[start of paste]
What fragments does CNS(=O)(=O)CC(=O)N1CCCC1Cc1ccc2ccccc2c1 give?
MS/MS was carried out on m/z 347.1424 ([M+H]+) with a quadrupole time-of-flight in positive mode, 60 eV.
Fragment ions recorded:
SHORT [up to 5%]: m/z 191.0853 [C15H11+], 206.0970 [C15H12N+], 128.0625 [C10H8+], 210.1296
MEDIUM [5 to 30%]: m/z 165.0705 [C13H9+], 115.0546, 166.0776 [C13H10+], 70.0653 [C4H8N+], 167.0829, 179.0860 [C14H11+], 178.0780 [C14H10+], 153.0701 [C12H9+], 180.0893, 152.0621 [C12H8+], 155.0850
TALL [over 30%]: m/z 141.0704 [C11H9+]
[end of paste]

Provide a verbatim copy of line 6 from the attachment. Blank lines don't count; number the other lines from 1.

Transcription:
TALL [over 30%]: m/z 141.0704 [C11H9+]